The Vacation movie series continues – this time with the next generation of the Griswolds (Chevy Chase and Beverly D'Angelo, and old Walley World all have cameos).
It is a silly, silly movie, but the runaway winner is the Tartan Prancer van. It spoofs features in today’s cars (runs on gas, diesel AND electric, the key fob and the touch screen are incomprehensible, the cup holders are actually on the outside and ideal for tailgate parties, there are plenty of side mirrors perfect for taking selfies).
And it is mean on globalization – the van is supposedly Alabania’s proud export, the nav system barks menacingly in Korean, the promotional ad below makes fun of German announcers.
As an innovation author I loved all the jokes they poke on what all of us crave these days
Glamping is a term derived from the two words “glamourous camping”. Glamping is also referred to as “glam camping”, “lux camping”, “luxury camping” and many other similar phrases. Regardless of the specific terminology, the idea is the same. Glamping brings the world of luxury into nature in the most seamless way possible.
Kansas City-based architecture firm Populous is helping baseball maintain its cultural relevance. After the new Braves stadium opens in 2017, Populous will have designed 20 of the 30 active MLB stadiums, while being heavily involved in the renovation of five others. Starting with the construction of Oriole Park at Camden Yards in 1992, the company revolutionized not just how stadiums are built—with closer seating and architecture unique to the characteristics of the ballpark’s home city—but how the game is marketed to fans. No longer would going to the ballpark be just about baseball: now fans could expect there to be games for kids to play, bars where young adults can congregate, and a slew of other entertainment options in the stadium’s immediate vicinity.
LG wants to make mounting your TV just as easy as sticking a magnet onto your refrigerator.
At an event earlier this week, the South Korean electronics giant showcased an incredibly thin 55-inch television with a flexible screen that you can press onto your wall using magnets.
It's just a concept, though — there's no indication when or if a product like this will actually come to market. The purpose of the announcement was really to announce LG's plans to focus on making OLED screens for products moving forward.
The TV screen itself is less than a millimeter thick, according to CNET. For context, that's about the same thickness as a paper clip. As shown in the image below, a magnetic pad holds the flexible TV screen up to the wall.
The celebrity chef will soon open a 100,000-square-foot International Food Market at the newly renovated SuperPier on Pier 57. Oh, and did I mention it’s inspired by Blade Runner?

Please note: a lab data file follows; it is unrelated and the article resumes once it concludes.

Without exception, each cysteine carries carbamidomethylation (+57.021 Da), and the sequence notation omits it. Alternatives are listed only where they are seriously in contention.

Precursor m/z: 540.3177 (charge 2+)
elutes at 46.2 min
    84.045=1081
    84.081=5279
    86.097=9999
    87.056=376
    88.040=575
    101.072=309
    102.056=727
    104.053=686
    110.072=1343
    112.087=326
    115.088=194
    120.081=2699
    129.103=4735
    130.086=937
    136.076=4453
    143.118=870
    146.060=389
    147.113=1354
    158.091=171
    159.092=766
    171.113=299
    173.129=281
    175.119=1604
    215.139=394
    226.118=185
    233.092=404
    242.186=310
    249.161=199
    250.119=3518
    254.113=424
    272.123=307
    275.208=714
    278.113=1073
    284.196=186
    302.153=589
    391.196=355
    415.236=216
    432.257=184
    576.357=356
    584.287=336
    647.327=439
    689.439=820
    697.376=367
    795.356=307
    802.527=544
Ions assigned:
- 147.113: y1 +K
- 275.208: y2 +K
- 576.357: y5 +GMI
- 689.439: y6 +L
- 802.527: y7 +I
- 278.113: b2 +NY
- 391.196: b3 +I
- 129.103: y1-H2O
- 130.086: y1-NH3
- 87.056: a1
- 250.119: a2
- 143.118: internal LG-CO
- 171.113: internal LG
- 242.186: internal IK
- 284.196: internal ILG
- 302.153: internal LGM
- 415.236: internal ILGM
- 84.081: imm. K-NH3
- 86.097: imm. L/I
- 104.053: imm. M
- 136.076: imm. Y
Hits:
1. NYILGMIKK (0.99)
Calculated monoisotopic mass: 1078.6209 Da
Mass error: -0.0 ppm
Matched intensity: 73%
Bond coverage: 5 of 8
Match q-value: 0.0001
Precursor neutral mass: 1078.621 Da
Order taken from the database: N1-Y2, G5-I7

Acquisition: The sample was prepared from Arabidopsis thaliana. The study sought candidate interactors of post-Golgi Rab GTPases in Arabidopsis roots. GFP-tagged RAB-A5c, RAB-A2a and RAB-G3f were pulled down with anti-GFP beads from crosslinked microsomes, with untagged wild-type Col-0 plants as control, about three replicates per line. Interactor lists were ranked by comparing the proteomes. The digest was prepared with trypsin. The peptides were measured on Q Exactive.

Yes, the chaos and clamor of the market place from Ridley Scott’s dystopian masterpiece will be coming to Manhattan’s West Side. “It is meant to be crowded and chaotic because that’s what hawker centres should be,” said Bourdain’s partner Stephen Wether at the 2015 World Street Food Congress in Singapore. “It should activate all of your senses.”
Plans for the space, which eats up pretty much all of the SuperPier’s retail allotment, include a farmers market, hawker-style street food stalls, a 1,500-square-foot oyster bar, a bakery, butchers, a tapas bar, a tea shop, a pastry shop, and potentially even an outdoor Asian-themed beer garden. As Bourdain put it, foodies will be able to enjoy “expertly sliced Iberico ham and some Cava or Kuching-style laksa [soup], Chinese lamb noodles, Vietnamese pho or a decent barbecue brisket all in one place.”
Disney’s Tomorrowland is all about optimism – it’s utopia to so many of Hollywood’s recent dystopian movies.
Geeks will enjoy the jetpacks, wind turbines and bunch of today’s and tomorrow’s tech. Movie geeks will enjoy all the Easter eggs buried throughout the movie. Epcot fans will enjoy the rides of the future. Clooney fans will like him even though he is unshaven most of the movie. Nice start to summer crop of movies.
“Space exploration and the technological possibilities of the future provide the movie's backdrop. Elaborate sets, highly specialized CGI work and animation combine to bring the story to fruition. For Clooney, the film's message is critical: "Your future's not preordained and predestined. A single voice can make a difference. I believe in that."
"The movie is filled with innovative people with innovative minds," said NASA's Burt Ulrich, who coordinated scenes shot on an actual Cape Canaveral launch pad and to ensure anything related to NASA "was portrayed accurately." Not only were scenes filmed at NASA, but Tim McGraw's Ed Newton is a NASA engineer who inspires his scientifically adept and curious daughter Casey (Britt Robertson) to ensure a promising future. Urich said Newton is "an inspired character." The scenes shot at NASA also featured additions "done later in CGI."”